Symptoms of different kinds of headaches
There are many different types of headaches. Although not all headaches are the same, they all share at least one thing in common - they cause pain. But many headaches also cause other unwanted symptoms, including nausea and vomiting. This article addresses the most common headache symptoms associated with the different types of headaches.
People with tension headaches commonly report these symptoms:
Episodic tension headaches (occurs less than 15 days per month)
- Pain is mild to moderate, constant band-like pain, pressure or throbbing
- Pain affects the front, top or sides of the head.
- Pain usually begins gradually, and often occurs in the middle of the day
- Pain may last from 30 minutes to several days
Chronic tension headaches (occurs more than 15 days per month)
- Pain may vary in intensity throughout the day, but the pain is almost always present
- Pain affects the front, top or sides of the head
- Pain comes and goes over a prolonged period of time
Associated symptoms of tension headaches include:
- Headache upon awakening
- Difficulty falling asleep and staying asleep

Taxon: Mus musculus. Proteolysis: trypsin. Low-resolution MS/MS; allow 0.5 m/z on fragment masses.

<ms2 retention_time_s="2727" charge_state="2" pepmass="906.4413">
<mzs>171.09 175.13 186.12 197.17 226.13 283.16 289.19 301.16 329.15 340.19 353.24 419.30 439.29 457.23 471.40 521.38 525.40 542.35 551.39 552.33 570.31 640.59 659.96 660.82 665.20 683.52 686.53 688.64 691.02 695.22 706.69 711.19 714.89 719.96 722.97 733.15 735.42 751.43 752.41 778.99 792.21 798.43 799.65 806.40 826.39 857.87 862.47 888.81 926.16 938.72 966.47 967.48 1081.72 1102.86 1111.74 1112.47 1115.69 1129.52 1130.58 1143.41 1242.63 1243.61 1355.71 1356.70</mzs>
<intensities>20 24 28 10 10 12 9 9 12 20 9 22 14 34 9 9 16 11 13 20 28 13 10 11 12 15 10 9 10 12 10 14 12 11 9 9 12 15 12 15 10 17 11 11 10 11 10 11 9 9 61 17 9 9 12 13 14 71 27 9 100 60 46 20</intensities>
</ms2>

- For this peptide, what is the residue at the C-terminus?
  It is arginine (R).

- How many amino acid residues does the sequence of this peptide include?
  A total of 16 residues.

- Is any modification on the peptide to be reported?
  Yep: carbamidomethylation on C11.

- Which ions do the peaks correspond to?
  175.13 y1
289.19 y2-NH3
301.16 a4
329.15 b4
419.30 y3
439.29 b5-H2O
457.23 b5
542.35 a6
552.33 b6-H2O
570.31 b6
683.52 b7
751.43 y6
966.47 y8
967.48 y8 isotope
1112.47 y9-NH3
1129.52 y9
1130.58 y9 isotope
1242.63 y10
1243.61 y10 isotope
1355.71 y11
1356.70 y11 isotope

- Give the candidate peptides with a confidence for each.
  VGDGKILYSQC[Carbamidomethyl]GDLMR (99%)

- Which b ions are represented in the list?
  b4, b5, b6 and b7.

- Chronic fatigue
- Disturbed concentration
- Mild sensitivity to light or noise
- General muscle aching
- Intense one-sided pain described as having a burning or piercing quality that is throbbing or constant
- Pain is located behind one eye or in the eye region, without changing sides
- Pain lasts a short time, generally 30 to 90 minutes. But, it can last from 15 minutes to three hours. The headache will disappear only to recur later that day (most sufferers get one to three headaches per day during a cluster period).
- Headaches occur very regularly, generally at the same time each day, and they often awaken the person at the same time during the night.
- Deep and constant pain in the cheekbones, forehead or bridge of the nose
- The pain usually intensifies with sudden head movement or straining and usually occurs with other sinus symptoms, such as nasal discharge, feeling of fullness in the ears, fever, and facial swelling.
Seek medical advice about headaches if:
- You have severe headaches.
- You notice changes in your vision, weakness or paralysis in a body part, or difficulty with balance and walking, especially if these problems do not resolve after the headache is over.
- You develop a high temperature or stiff neck.
- You have unintentional weight loss.